Featured Expert Column
by Frank Cruz-Alvarez, Partner, Shook, Hardy & Bacon, L.L.P., Miami office, and Travis Robert-Ritter, an associate in the firm’s Miami office.
On December 6, 2013, the U.S. Court of Appeals for the Sixth Circuit in Strayhorn v. Wyeth Pharm., Inc., No. 12-6195, — F.3d —-, 2013 WL 6224337 (6th Cir. Dec. 2, 2013) significantly limited drug manufacturers’ exposure to liability from harm caused by generic prescription drugs. Applying recent U.S. Supreme Court precedent, the Sixth Circuit held that the federal scheme governing generic prescription drugs preempts state-law failure-to-warn claims against generic drug manufacturers for injuries caused by their products. Id. at *6-17. The court also concluded that under state law, brand-name drug manufacturers may not be held liable for harm caused by other companies’ generic versions of their drugs. Id. at *20-26. In sum, the Sixth Circuit reasoned that federal and state law combined to eliminate failure-to-warn claims for injuries caused by generic prescription drugs.
The appeal arose out of the consolidation of seven cases filed against the manufacturers of the drug Reglan and its generic equivalent, metoclopramide. Id. at *1. The plaintiffs alleged that they ingested generic metoclopramide, causing them to develop a serious neurological disorder known as tardive dyskinesia. Id. The district court dismissed plaintiffs’ claims against both the generic and brand-name manufacturers. Id. An appeal ensued.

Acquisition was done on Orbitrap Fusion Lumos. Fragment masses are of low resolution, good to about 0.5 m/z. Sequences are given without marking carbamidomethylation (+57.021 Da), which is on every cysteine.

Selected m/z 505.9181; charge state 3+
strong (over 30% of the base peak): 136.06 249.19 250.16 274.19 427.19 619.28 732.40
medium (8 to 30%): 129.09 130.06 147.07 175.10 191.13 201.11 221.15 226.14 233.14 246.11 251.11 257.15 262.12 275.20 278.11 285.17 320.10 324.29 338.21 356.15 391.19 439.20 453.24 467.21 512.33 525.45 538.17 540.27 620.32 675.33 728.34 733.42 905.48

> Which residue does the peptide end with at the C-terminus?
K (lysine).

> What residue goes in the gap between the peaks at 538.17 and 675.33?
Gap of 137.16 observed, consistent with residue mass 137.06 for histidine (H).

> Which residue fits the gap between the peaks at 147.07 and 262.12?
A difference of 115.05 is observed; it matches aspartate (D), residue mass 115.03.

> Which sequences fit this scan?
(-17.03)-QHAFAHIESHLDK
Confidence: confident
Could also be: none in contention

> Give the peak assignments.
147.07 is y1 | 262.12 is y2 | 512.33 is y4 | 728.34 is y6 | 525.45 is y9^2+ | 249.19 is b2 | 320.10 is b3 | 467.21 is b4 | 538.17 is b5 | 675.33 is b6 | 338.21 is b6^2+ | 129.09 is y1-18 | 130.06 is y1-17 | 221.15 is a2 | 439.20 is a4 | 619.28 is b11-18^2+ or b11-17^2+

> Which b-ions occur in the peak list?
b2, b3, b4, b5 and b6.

Turning first to plaintiffs’ claims against the generic drug manufacturers, the Sixth Circuit concluded it was bound to dismiss the claims based on the Supreme Court’s reasoning in PLIVA, Inc. v. Mensing, 131 S. Ct. 2567 (2011) and Mutual Pharmaceutical Co. v. Bartlett, 133 S. Ct. 2466 (2013). See Strayhorn, 2013 WL 6224337 at *5-17. In PLIVA, Inc. v. Mensing, the Supreme Court held that state-law failure-to-warn claims raised against certain generic drug manufacturers were preempted by federal law. 131 S. Ct. at 2577-2578. A group of plaintiffs had argued that the generic drug manufacturers should be held liable under state law because the warnings on their drugs were inadequate. Id. at 2572-2574. The Supreme Court soundly rejected the argument, explaining that the federal statutory scheme governing generic drugs limits manufacturers to using the same label and warnings approved for the generic drug’s brand-name equivalent. Id. at 2574-2578. Because this federal limitation made it impossible for the manufacturers to meet their obligations under both federal and state law, plaintiffs’ failure-to-warn claims were preempted. Id.